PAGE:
Rehearsals and practices. Study groups and last-minute trips to the beach. Not to mention, you know, class work. Any way you slice it, college is full of stuff. Worried about fitting it all in? Author, consultant, and all-around college expert Marcia Y. Cantarella, Ph.D., can help! She was kind enough to share an excerpt from her book I CAN Finish College: The Overcome Any Obstacle and Get Your Degree Guide, Chapter 8: Time Management and Study Skills.
Did you know it’s advised that you study two hours for every credit hour you take? So if you’re taking 16 credits, that’s 32 hours of study a week. But you’re working 20 hours a week. And you commute three hours each day, 21 hours a week. And you do need to sleep at least six hours (42 per week) or you’re a mess. That’s 115 hours a week accounted for right there. And students who sleep more do better by a significant degree, according to various studies.
There’s obviously not enough time in the day. We all say that at some point, sometimes frequently. But actually, depending on how we choose to use it, there is enough time. I know perfectly well that if I watched less TV, I would get more done of a productive nature—so I make a choice. Less time on Facebook or YouTube, playing Frisbee or guitar, commenting on American Idol, or hanging at Starbucks—less on all of those could yield you more time too. The activities listed in the first paragraph above total 115 hours, but there are 168 hours in a week. It’s up to you how you spend the remaining 53—that’s more than seven every day—fooling around or doing laundry, attending a club meeting, dating, seeing a movie, or whatever else you want or need to do.
To be more productive, the first thing you need to do is determine your time management style. This may seem annoying, but it is really useful. For one week (do this with a friend, to compare notes and make getting it done more likely) write down everything you do and how long it takes. How long do morning preparations take you? Note how long it takes to get to school, to classes, to have lunch, to study, and whatever else needs doing, for the entire day. I bet you find surprises by the time the week ends.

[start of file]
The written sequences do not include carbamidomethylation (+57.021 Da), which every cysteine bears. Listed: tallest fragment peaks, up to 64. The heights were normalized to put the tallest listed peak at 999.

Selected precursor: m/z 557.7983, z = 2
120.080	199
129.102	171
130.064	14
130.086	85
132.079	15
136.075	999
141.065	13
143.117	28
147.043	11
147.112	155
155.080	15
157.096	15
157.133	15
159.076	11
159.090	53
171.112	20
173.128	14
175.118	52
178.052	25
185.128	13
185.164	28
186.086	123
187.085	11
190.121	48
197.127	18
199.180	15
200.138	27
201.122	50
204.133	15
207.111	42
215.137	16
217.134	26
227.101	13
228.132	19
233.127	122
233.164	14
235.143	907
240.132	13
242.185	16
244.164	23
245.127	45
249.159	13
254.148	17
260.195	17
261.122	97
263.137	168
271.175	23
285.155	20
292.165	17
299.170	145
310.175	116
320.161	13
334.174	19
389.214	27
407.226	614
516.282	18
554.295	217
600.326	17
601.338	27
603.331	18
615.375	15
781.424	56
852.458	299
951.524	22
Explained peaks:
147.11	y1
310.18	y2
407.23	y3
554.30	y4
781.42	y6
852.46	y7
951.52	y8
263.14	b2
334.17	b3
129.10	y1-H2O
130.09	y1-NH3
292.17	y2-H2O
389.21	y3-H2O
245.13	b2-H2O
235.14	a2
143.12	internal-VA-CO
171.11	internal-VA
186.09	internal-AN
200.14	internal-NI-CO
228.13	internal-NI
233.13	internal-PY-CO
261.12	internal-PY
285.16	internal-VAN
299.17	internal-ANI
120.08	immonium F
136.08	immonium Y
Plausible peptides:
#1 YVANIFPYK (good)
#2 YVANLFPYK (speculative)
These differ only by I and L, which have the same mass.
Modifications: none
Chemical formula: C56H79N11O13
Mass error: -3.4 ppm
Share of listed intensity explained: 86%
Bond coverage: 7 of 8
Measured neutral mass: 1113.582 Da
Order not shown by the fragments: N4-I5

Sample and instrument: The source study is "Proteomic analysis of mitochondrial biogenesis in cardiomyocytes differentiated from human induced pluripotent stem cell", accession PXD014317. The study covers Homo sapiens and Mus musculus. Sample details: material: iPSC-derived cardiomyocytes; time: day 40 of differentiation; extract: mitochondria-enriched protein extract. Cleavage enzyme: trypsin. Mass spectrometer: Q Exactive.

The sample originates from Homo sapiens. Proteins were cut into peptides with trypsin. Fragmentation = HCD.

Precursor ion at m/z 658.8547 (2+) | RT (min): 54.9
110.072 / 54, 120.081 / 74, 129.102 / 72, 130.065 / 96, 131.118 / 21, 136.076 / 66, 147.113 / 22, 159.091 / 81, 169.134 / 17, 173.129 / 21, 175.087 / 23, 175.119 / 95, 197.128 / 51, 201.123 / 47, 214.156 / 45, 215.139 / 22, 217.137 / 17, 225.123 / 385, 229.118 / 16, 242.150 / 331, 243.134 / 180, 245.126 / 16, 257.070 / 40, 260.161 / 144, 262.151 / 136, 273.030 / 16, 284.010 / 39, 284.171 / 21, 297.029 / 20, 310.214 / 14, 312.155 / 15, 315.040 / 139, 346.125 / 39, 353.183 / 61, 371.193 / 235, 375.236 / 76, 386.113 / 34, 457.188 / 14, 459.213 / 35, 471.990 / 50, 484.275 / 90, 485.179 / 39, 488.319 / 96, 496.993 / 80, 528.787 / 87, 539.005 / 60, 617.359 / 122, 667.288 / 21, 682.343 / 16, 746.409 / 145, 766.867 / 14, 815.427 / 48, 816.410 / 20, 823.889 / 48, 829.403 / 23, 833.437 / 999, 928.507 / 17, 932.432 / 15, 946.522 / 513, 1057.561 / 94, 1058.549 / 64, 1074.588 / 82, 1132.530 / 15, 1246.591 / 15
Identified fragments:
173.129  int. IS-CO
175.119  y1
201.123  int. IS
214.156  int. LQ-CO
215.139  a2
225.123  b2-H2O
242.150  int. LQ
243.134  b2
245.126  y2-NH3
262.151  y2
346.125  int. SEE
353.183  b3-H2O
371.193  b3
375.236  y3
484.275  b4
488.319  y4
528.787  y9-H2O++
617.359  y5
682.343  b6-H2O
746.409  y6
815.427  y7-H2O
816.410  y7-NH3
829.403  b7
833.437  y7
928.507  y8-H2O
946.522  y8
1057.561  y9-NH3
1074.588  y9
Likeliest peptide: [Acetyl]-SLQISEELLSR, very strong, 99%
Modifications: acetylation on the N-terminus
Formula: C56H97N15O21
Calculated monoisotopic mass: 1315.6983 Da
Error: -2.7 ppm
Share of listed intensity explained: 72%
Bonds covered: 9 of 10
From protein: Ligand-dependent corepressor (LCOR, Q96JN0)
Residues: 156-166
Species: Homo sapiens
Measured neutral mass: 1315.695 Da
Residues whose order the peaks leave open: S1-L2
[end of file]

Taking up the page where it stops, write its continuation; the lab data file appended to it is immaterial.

If you work longer hours or have a family to care for, then your time is more constrained (and perhaps more unpredictable). But students manage all of these things and school. Often, paradoxically, those who have more to do are more effective and do better in school—and often in life.
Once you know where your time is spent, you can make your schedule work more effectively for you. The best strategy is to plan. That means you need some tools: a planner, a PDA, a calendar. Use whatever works best for you; I emphasize use. I myself prefer a Google calendar and lots of lists and Post-It sticky notes. Planning is not simply recording when you have a dinner date or a paper due. It involves looking ahead and also back. You look ahead to see, for example, when your paper is due, then look back to see where you have blocks of time to work on the paper. You should put tasks requiring long stretches of time, such as writing a term paper, in time blocks of an hour or more. Set a goal for a first draft and put that on your calendar. Make a date to show the draft to your professor. You not only impress your teacher but keep yourself from procrastinating. Other assignments, such as reading a novel for your literature class, may be done in small time chunks. Always have that book with you for the times when you’re on the bus to school or in line at the grocery, or just have some moments available. But do put the reading on your to-do list for the day.